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To what extent should copyright law protect the use and exploitation of traditional culture belonging to indigenous communities? Judges in the United States, and many lawmakers of the World Trade Organization, consider traditional culture part of the public domain.As a result, musical composers are largely free to incorporate traditional tunes into compositions, without either recognition or economic compensation.
The purpose of US copyright law, and the copyright framework embodied in the World Trade Organization’s Agreement on the Trade Related Aspects of Intellectual Property, is to promote the creativity of authors through recognition of their work. Such laws presume that a single author merits exclusive rights over the copyright work because it is only through an author’s individual genius that a copyrightable work can be created. The theory is that by providing an economic incentive to authors, the legal regime will nurture the creative process. A corollary assumption is that the absence of any reward for the creative effort would undermine the creative process. The copyright law formalizes this theory by regulating the definition, ownership and permissible uses of individual works. Copyright law affords to the author of a work the right to reproduce, distribute, perform, display or make derivative works from the copyrighted work. Infringement actions arise where third parties make use of the work or copy a substantial part of the work without permission of the author.
Such a regime certainly encourages individual authors to create; however, it ignores very important components of the creative process. In particular, this model overlooks and, arguably, discriminates against the interests of the authors of indigenous or traditional musical works. For instance, copyright law asserts that a work must, in effect, be written down for it to be copyrightable; this works against traditional cultures that conventionally transmit their work orally. Likewise, a copyright law will only protect those works that were created after the law’s enactment; much traditional music, however, was created prior to the establishment of the laws and is therefore considered free for all to use.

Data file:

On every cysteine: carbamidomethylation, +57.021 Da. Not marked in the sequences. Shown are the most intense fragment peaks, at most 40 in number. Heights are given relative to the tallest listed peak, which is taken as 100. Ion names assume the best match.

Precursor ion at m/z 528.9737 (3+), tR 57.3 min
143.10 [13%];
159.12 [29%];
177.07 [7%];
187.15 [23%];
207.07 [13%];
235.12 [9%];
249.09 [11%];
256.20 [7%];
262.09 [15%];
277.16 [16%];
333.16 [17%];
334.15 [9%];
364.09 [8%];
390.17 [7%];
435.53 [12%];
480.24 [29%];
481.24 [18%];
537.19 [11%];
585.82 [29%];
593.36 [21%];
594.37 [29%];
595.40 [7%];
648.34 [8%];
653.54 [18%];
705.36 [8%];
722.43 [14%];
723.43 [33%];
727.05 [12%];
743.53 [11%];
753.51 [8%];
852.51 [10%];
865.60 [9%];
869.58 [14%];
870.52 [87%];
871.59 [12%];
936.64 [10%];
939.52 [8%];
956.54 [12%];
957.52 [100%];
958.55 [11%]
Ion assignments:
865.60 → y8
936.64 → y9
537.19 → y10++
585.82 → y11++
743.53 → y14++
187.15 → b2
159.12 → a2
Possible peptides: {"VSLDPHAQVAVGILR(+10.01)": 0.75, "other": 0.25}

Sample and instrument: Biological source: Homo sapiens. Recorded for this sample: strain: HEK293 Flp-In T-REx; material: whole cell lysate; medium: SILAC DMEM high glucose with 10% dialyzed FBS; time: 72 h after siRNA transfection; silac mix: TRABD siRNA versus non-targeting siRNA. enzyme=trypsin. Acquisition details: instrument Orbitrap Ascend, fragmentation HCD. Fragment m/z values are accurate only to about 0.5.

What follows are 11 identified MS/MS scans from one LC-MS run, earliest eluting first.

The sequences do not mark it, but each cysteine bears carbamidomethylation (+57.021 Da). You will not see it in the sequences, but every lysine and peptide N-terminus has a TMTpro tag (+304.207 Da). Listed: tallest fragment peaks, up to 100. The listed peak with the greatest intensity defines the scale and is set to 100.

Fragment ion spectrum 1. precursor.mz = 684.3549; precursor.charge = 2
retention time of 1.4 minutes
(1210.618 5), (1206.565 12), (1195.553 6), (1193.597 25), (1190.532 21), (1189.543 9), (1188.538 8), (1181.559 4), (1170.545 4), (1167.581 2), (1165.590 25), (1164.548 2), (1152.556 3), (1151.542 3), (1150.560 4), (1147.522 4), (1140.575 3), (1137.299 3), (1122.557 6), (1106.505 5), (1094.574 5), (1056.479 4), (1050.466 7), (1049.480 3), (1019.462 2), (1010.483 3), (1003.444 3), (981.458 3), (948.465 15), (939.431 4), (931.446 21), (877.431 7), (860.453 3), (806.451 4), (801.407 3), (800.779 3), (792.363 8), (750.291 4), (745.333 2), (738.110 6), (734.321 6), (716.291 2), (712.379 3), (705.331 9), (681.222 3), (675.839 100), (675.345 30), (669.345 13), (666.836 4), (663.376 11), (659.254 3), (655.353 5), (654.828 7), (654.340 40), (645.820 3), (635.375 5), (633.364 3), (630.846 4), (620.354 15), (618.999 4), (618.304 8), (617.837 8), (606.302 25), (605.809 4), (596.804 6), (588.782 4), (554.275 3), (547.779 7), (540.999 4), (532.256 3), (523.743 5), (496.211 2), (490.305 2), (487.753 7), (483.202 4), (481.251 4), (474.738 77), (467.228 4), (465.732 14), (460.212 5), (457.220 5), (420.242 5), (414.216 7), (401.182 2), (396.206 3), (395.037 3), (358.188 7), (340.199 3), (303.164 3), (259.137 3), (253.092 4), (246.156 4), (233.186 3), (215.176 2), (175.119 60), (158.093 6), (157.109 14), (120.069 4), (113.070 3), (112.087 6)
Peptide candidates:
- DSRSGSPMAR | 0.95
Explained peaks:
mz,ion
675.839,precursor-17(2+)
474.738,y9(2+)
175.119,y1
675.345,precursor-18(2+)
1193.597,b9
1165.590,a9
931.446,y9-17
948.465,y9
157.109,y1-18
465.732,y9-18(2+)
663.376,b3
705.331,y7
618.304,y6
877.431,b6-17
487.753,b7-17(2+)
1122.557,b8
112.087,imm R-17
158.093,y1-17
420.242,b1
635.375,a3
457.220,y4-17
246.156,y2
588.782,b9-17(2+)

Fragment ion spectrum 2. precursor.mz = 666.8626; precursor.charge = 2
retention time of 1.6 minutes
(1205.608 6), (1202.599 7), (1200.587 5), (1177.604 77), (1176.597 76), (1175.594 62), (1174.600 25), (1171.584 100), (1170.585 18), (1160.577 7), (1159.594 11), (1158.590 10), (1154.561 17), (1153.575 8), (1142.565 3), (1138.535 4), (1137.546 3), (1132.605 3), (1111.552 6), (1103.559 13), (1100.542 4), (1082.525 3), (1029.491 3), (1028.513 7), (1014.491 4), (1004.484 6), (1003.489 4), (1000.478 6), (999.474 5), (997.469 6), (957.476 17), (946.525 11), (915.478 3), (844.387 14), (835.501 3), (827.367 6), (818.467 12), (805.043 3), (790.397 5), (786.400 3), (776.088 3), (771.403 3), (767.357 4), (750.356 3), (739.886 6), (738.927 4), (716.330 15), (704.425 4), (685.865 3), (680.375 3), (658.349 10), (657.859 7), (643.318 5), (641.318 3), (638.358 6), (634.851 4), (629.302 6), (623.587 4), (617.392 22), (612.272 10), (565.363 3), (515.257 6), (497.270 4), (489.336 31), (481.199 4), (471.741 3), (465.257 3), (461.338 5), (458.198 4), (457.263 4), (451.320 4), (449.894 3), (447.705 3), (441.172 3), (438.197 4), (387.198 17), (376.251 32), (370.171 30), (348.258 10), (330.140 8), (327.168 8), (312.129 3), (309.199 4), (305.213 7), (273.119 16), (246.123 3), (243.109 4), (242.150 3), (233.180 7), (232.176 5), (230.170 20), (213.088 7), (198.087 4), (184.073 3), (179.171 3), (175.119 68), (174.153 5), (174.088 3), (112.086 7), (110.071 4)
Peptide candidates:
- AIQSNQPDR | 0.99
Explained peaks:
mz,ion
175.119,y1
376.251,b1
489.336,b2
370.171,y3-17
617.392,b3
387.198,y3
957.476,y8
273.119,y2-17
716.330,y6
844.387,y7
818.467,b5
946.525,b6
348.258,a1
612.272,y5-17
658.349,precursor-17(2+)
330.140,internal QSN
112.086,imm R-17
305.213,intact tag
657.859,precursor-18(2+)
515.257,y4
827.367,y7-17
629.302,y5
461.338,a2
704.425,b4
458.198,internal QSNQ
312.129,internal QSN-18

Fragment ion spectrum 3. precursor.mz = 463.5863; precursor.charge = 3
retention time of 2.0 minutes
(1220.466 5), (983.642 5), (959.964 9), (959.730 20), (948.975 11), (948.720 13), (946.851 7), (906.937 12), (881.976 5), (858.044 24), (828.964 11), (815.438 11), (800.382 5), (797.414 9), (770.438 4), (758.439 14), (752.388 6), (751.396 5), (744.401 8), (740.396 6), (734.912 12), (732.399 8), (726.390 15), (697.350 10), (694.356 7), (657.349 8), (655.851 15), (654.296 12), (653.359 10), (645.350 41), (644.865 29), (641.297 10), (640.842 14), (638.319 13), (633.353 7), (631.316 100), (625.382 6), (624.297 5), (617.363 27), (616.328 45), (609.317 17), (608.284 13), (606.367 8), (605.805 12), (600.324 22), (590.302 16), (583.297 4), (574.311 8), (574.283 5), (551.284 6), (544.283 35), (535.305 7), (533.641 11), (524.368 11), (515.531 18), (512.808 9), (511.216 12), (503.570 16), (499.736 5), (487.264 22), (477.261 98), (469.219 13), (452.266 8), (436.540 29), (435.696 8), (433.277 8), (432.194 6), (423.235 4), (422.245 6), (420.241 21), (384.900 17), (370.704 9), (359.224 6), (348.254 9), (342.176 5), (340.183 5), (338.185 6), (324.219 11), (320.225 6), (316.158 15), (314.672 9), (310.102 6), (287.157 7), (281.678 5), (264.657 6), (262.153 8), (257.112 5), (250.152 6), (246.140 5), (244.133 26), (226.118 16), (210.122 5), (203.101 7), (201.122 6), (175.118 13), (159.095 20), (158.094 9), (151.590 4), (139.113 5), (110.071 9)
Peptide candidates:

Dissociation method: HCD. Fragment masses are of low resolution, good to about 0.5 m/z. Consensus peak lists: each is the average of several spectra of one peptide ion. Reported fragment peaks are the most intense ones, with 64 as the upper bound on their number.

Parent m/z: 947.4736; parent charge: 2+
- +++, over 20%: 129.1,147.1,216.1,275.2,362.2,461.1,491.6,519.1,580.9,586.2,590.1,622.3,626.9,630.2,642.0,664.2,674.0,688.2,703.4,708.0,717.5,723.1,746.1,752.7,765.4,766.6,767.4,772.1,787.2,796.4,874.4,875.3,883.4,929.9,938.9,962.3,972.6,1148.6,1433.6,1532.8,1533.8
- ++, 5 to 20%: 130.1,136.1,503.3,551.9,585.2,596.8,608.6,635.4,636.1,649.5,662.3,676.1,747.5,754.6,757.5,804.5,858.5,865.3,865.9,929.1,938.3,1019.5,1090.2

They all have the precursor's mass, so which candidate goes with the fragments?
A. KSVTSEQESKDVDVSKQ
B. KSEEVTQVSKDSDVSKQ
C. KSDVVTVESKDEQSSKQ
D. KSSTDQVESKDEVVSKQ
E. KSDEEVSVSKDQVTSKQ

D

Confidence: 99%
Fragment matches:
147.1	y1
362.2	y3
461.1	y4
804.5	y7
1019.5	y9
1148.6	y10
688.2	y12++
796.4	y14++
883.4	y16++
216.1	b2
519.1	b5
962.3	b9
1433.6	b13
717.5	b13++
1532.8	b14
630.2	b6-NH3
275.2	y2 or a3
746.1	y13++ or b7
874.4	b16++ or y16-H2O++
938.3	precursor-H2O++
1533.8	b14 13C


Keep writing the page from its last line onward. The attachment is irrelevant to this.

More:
Bryan Bachner, Ph.D., will present musical illustrations and discuss recent cases in South Africa and China that reveal how indigenous cultures are challenging the copyright law status quo and seeking recognition for their contributions to modern musical works. In South Africa the estate of a Zulu songwriter, Solomon Linda, has disputed the copyright claim of the owner of “The Lion Sleeps Tonight,” a song licensed by Disney Enterprises, Inc. and used extensively in film and the theater worldwide. The case was settled out of court with the copyright owner paying millions of dollars in royalties to the Linda family. In China, ethnomusicologist/composer Guo Song has clashed with an ethnic minority over the acknowledgment of the minority’s contribution to a copyright work. The Beijing Intermediate People’s Court ruled that Guo Song must recognize their musical contribution in all future publications associated with the song.
Cases such as these raise serious questions about the future creativity of the cultural industries. Why are authors of traditional music treated like second class cultural citizens compared with authors of other genres of music? What kind of moral integrity can a cultural business claim when it misappropriates the work of others? How many songs are traditional authors and/or custodians concealing from the modern music industry because of their knowledge that they have no leverage or control over the use of their songs? How significant is the loss suffered by culture generally and the musical industries specifically when the creation of traditional music dries up because there are no incentives for traditional musicians to continue to develop their music?
Bryan Bachner was the first American to receive his Ph.D. in Law from Wuhan University in China. His dissertation focused on a parallel question in the field of patent law and its impact upon the development of traditional Chinese medicine. For the last 15 years, Dr. Bachner served as an Associate Professor of Law at the City University of Hong Kong. He served as the Chairman of the Board of Governors of the Friends of the Earth (HK) and has consulted for governments and multinational corporations in the Asian region. He is currently Assistant Director of Legal Research at the Law Library of Congress and chief of the Eastern Law Division that covers the Asia Pacific, Middle East and Africa. The Legal Research Directorate provides legal research and reference services to the United States Congress, executive agencies and the Supreme Court. Dr. Bachner’s viewpoints expressed in this presentation are his alone and do not necessarily reflect the opinions of the Library of Congress.
The American Folklife Center was created by Congress in 1976 and placed at the Library of Congress to "preserve and present American Folklife" through programs of research, documentation, archival preservation, reference service, live performance, exhibition, public programs, and training. The Center includes the American Folklife Center Archive of folk culture, which was established in 1928 and is now one of the largest collections of ethnographic material from the United States and around the world. Please visit our web site.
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event archive >> botkin lecture archive >> flyer for brian bachner 2006